I have read quasi-Shakespearean Sonnets by modern poets who use slant rhymes, or no rhymes at all, but to my ear they miss the point. Modern poets, used to writing free verse, find it easier to dispense with strict rhymes but again, and perhaps only to me,  it dilutes the very thing that gives the form its expressiveness and power. They’re like the fugues that Reicha wrote – who dispensed with the normally strict tonic/dominant key relationships. That made writing fugues much easier, but they lost much of their edge and pithiness.

And this brings me to another thought.

Rhyme, when well done, produces an effect that free verse simply does not match and cannot reproduce. Rhyme, in the hands of a master, isn’t just about being pretty, formal or graceful. It subliminally directs the reader’s ear and mind, reinforcing thought and thematic material. The whole of the Shakespearean rhyme scheme is hewed to his habit of thought and composition. The one informs the other. In my own poetry, my blank verse poem Come Out! for example, I’ve tried to exploit rhyme’s capacity to reinforce theme and sound. The free verse poet who abjures rhyme of any sort is missing out.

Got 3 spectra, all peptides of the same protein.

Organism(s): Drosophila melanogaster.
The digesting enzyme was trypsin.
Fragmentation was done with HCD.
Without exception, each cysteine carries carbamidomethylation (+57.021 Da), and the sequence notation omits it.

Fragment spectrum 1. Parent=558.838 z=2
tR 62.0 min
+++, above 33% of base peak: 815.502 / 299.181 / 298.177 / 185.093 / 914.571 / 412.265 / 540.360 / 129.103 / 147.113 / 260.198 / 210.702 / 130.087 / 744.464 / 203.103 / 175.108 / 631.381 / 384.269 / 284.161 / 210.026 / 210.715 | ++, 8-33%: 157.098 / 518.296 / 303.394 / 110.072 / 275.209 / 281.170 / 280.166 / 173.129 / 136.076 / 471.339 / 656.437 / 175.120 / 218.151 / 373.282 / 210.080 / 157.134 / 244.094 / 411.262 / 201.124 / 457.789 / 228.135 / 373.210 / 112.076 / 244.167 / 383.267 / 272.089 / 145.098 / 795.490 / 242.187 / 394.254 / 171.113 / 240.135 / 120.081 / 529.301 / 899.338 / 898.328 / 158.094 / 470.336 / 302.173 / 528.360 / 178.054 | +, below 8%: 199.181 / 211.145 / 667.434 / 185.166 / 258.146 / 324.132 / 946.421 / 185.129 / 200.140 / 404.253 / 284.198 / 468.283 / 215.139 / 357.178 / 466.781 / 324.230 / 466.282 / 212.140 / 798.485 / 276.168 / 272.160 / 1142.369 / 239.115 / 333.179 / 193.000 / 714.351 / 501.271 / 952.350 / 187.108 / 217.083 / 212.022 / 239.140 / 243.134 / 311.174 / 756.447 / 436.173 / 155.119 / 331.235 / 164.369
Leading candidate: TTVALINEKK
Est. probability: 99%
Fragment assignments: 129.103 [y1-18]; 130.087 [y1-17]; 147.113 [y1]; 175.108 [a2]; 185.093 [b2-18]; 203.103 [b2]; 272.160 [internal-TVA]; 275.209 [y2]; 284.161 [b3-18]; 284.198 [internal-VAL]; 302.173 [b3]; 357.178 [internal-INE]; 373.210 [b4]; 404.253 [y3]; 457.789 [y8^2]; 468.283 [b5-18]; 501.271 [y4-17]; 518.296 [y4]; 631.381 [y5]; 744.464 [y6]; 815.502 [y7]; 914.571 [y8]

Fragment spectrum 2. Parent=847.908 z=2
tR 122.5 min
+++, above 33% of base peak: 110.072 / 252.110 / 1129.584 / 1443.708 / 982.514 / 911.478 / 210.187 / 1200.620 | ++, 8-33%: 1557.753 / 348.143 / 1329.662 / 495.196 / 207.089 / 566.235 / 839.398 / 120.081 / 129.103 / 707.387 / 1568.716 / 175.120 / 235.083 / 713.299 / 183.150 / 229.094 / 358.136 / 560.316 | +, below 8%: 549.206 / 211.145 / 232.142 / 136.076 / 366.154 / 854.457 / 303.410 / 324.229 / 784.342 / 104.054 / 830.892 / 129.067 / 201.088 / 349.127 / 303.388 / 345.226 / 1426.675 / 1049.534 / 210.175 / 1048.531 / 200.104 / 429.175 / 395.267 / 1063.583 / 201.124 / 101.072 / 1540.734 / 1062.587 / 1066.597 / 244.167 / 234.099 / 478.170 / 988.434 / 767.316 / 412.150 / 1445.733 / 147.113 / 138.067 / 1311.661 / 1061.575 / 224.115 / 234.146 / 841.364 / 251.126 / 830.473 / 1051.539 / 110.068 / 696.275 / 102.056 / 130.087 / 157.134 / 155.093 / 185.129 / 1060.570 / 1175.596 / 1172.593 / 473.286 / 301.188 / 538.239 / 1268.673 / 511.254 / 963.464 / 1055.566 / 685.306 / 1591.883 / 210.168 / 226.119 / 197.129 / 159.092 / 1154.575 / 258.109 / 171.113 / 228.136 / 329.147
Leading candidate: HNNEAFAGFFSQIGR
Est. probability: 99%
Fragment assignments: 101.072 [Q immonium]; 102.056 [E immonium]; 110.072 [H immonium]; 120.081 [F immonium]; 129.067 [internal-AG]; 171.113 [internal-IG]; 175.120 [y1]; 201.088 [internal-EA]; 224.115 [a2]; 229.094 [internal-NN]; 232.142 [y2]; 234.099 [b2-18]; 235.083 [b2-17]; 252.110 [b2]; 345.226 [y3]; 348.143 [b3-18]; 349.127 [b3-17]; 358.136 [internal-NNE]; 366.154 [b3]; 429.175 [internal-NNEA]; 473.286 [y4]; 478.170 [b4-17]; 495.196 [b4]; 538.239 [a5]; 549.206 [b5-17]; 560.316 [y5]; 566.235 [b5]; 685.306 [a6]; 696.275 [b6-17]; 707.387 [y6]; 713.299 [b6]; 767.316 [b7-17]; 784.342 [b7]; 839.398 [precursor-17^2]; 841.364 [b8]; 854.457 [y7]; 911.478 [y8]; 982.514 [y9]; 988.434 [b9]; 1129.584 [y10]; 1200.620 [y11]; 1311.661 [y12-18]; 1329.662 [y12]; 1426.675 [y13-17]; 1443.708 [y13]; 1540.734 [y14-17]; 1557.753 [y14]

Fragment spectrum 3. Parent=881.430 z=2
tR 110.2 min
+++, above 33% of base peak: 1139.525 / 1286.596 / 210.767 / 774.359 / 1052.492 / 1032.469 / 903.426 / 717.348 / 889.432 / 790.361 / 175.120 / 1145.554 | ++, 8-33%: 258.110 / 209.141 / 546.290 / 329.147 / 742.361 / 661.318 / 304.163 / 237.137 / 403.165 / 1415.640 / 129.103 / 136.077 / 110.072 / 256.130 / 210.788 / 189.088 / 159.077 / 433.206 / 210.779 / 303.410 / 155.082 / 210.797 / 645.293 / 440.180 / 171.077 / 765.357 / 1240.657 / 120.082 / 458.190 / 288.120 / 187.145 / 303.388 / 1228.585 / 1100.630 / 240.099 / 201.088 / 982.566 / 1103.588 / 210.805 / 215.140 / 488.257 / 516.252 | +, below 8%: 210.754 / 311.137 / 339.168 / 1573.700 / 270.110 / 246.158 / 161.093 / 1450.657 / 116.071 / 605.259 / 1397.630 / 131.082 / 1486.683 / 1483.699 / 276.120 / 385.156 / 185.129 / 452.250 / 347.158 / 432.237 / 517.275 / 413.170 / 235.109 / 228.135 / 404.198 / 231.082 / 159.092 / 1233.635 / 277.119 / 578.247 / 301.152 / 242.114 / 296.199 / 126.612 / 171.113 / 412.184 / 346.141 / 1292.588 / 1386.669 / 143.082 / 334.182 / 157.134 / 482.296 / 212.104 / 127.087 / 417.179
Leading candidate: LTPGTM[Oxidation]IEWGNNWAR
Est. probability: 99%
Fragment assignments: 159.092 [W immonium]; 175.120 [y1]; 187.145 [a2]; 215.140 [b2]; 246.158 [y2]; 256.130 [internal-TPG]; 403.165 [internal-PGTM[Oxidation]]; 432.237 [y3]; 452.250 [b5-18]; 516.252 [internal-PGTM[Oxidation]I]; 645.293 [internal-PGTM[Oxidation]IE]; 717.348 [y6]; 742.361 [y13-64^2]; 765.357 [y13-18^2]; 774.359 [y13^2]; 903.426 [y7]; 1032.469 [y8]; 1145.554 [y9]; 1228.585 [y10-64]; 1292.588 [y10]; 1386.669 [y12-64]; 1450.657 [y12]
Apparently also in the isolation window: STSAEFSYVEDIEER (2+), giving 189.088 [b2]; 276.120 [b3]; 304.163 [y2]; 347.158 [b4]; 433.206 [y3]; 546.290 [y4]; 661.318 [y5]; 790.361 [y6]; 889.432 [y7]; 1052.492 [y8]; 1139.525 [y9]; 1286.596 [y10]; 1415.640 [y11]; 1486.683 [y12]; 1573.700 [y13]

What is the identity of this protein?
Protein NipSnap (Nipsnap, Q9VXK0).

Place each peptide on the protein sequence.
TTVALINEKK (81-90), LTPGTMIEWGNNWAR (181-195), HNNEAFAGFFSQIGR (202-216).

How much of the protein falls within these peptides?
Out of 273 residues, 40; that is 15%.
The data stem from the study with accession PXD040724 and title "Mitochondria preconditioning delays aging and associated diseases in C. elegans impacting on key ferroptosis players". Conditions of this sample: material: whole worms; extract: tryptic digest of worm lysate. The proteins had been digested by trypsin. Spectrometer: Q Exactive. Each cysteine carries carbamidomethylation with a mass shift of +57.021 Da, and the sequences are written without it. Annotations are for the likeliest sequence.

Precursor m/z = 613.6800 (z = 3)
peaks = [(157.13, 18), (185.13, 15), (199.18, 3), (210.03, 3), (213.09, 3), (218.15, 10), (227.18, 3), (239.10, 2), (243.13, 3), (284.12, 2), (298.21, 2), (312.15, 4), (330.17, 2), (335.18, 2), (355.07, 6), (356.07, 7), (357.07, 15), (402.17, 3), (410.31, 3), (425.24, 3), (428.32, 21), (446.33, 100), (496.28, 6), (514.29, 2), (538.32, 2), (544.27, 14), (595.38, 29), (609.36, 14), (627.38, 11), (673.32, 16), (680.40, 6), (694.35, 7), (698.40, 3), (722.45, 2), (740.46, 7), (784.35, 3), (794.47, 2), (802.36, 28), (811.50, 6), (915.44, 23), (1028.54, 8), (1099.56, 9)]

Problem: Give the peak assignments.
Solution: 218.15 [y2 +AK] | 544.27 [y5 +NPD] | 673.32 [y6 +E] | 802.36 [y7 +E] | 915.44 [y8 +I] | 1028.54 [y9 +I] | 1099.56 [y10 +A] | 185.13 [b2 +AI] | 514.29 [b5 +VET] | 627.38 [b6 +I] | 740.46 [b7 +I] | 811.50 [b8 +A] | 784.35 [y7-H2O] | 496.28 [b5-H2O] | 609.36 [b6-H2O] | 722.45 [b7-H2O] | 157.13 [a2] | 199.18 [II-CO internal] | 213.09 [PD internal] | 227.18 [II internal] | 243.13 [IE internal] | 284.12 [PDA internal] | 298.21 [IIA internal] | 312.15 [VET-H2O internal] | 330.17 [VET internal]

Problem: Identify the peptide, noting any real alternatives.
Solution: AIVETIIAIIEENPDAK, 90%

The Shakespearean Sonnet: Meter

As of writing this (Jan 10, 2009), Wikipedia states: “A Shakespearean sonnet consists of 14 lines, each line contains ten syllables, and each line is written in iambic pentameter in which a pattern of a non-emphasized syllable followed by an emphasized syllable is repeated five times.”

And Wikipedia is wrong.

Check out my post on Shakespeare’s Sonnet 145. This is a sonnet, by Shakespeare, that contains 8 syllables per line, not ten. It is the only one (that we know of) but is nonetheless a Shakespearean Sonnet. The most important attribute of the Shakespearean Sonnet is it’s rhyme scheme, not its meter. Why? Because the essence of the Shakespearean Sonnet is in its sense of drama. (Shakespeare was nothing if not a dramatist.) The rhyme scheme, because of the way it directs the ear, reinforces the dramatic feel of the sonnet. This is what makes a sonnet Shakespearean. Before Shakespeare, there was Sidney, whose sonnets include many written in hexameters.

That said, the meter of Sonnet 129 is Iambic Pentameter. I have closely analyzed the meter in Shakespeare’s Sonnet 116, so I won’t go too far in depth with this one, except to point out some interesting twists.